My knowledge of French is pretty limited: enough to navigate my way through a weekend in Épernay, where hardly anyone speaks English, but not enough to ensure that the worldly Parisians who staff the City of Light’s cafés and boulangeries won’t respond in English to my garbled attempts at placing an order. Despite this linguistic impediment, I’m currently devouring the second, self-titled EP by Julien Perez (aka Perez), sung entirely in French. Much of the EP’s appeal stems from my own rampant Francophilia, particularly when it comes to music: ever since hearing Daft Punk’s Discovery on its release in 2001 and discovering the connections between the key players of the ‘French touch’ movement of the late nineties, I’ve been hooked on the contemporary music of France. But there’s also much to be said for the strange pleasure of listening to music in foreign languages.

Unlike Daft Punk and their peers and epigones, Perez isn’t likely to make waves here in Australia. Even besides the challenge presented by the language barrier – which seems more readily permeated by female artists such as Émilie Simon, Camille, and Yelle, or bands fronted by female singers such as Nouvelle Vague – Perez’s latest EP is marked by a kind of distinctively French cheesiness that is, like a ripe Boulette d’Avesnes, an acquired taste. It wasn’t always this way: his first EP, Cramer, was produced by underground wünderkind Pilooski, whose subtle mastery of electronics was matched by restrained vocal performances from Perez. It was also, not coincidentally, released on Dirty Sound System, which is for my money – and I have spent a lot of my money on their limited-edition vinyl releases – one of the best underground record labels currently operating.

Perez’s new EP, though, has been released through Barclay – a hugely important label in twentieth century French music – and is aimed rather directly at the Francophone mainstream. It’s not just the slick, EDM-like production, courtesy of nouveau chanson old hand Jean-Louis Piérot and Cassius’s Philippe Zdar. It’s also Perez’s voice, which now unabashedlyemotes with a kind of intensity that is rare and perhaps intimidating in English-speaking male singers. Where previously Perez’s singing was reminiscent – at least for this hopeless Anglophone – of Serge Gainsbourg, all ironic distance and understated cool, on this new EP he brings to my mind no less than Julien Clerc, the sometimes-derided but tremendously charismatic master of cheesy Gallic pop. (Those with more extensive backgrounds in chanson might find the Perez/Clerc analogy absurd; French music bible Les Inrockuptibles, for its part, claims that Perez’s key influence is the cult chanteur Alain Bashung)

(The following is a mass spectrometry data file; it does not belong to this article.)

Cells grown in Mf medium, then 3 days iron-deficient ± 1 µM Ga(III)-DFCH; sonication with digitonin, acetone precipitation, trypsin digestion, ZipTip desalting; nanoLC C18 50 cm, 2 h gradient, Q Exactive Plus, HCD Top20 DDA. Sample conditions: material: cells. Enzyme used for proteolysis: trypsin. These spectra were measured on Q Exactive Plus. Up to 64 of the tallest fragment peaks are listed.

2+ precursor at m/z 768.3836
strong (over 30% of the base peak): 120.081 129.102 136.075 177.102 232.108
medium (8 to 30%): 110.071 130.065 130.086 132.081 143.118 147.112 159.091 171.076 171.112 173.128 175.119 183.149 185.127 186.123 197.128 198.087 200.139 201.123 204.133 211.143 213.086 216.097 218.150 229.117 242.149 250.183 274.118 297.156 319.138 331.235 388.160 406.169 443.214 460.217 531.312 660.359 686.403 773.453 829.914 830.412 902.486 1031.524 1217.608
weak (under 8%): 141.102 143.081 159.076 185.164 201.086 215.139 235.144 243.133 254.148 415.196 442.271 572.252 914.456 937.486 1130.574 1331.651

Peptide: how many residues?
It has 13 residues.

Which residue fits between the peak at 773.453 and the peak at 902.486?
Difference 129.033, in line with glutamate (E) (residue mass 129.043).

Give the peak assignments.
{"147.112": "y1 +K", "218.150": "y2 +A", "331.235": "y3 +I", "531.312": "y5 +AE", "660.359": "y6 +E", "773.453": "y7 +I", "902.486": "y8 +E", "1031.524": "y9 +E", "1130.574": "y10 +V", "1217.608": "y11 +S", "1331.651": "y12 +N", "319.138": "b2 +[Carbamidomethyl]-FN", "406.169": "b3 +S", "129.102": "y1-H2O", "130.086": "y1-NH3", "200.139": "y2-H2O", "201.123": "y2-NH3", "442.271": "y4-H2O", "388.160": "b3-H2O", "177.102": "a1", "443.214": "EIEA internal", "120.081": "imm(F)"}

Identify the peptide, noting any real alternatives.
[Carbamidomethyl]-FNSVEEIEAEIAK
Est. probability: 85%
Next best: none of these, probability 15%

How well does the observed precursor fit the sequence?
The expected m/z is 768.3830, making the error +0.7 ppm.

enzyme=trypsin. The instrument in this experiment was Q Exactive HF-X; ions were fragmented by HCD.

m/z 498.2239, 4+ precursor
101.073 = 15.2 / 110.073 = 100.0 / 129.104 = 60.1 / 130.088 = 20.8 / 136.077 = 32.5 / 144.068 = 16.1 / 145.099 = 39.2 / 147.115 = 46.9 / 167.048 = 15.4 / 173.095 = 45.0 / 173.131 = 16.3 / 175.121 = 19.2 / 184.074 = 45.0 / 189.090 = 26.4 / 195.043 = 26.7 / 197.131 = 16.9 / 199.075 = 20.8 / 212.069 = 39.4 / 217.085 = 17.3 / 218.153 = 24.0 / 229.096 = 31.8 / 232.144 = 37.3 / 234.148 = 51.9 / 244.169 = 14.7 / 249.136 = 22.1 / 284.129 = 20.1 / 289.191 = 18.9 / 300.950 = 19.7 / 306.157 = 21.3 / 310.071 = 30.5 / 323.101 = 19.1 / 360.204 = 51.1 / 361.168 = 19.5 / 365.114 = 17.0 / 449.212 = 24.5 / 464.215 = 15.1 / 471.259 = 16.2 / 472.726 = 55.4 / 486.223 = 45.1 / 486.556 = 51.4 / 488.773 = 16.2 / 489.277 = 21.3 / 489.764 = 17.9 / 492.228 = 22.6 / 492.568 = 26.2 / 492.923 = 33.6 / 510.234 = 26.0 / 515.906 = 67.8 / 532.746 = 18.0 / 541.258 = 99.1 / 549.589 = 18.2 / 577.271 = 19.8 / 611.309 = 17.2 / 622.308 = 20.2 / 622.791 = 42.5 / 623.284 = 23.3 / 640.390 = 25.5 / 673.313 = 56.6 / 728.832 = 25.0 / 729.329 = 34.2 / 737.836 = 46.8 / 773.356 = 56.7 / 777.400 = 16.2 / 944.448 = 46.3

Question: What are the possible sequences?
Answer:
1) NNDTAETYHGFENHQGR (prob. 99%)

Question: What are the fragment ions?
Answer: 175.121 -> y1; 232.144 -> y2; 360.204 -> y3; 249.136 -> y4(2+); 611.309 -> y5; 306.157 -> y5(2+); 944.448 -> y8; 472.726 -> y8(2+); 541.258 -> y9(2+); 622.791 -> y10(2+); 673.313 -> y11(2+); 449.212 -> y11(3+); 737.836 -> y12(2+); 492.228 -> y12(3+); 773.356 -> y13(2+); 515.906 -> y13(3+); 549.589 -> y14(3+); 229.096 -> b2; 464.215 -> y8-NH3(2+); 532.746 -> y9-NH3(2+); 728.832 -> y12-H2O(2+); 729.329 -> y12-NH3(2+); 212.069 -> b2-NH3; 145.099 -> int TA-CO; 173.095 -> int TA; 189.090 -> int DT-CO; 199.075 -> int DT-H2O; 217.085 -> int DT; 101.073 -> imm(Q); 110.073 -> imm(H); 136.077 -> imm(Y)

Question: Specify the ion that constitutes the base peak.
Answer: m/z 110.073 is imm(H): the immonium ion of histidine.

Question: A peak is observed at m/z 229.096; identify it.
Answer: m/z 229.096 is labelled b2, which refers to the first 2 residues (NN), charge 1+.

As to how much Perez’s lyrics fit in to Clerc’s mould, that I can’t say: my French simply isn’t good enough to understand what, exactly, Perez is singing about. Listening to ‘Une autre fois’ for the first time, I could pick out that the song is set around Paris’s Gare du Nord, possibly in winter. Later, I found a copy of the lyrics – or, as they say in French, ‘paroles’ – on the web, and slowly puzzled out the song’s narrative: Perez’s narrator parts ways with a lover at the Gare du Nord, but does not come on to the platform to kiss her; he later descends into an alcoholic nightmare, filled with regret for his cowardice. But you don’t necessarily need to understand any French to hear, in the plangent piano chords that open the piece, the thumbnail picture of desolation Perez sketches: a cold Gare du Nord, full of tourists and the sketchy types that prey on tourists, ground littered with cigarette butts. Similarly, you don’t need to speak French to feel in ‘Le rôdeur’ (‘The Prowler’) a sleazy and hectic nocturnal chase.

My non- or part-comprehending appreciation of Perez’s music might seem to prop up Henry Wadsworth Longfellow’s oft-quoted nostrum that ‘Music is the universal language of mankind.’ However, it’s worth bearing in mind that French music follows the very same Western musical constructs of rhythm, harmony, chromatic scales (and so on) as English-language music does. Listening to Perez’s latest EP is completely unlike listening to something truly musically foreign, such as the Tibetan folk songs of Tenzin Choegyal, the heady blend of Thai folk music and western psychedelia played by Khun Narin’s Electric Phin Band, or the keening, Eastern European–influenced sound of A Hawk and a Hacksaw’s You Have Already Gone to the Other World. Despite this, the strangeness of Perez’s language – and that of the other foreign-language music I have recently been obsessed with: Destroyer’s Five Spanish Songs EP and Norwegian singer Erlend Øye’s Italian-language single ‘La prima estate’ – renders the music itself partially strange.

Music is, demonstrably, not the universal language of mankind: if that were the case I could make myself understood in Paris’s cafés and boulangeries by carrying around an iPod full of songs titled ‘A Coffee, Please’ or ‘A Baguette With Duck Rillettes To Go, Thanks’. Instead of the promise of universal communication, foreign language music offers us something much better: a reminder of the power of alterity, and of the thrilling and sometimes bewildering diversity of human culture.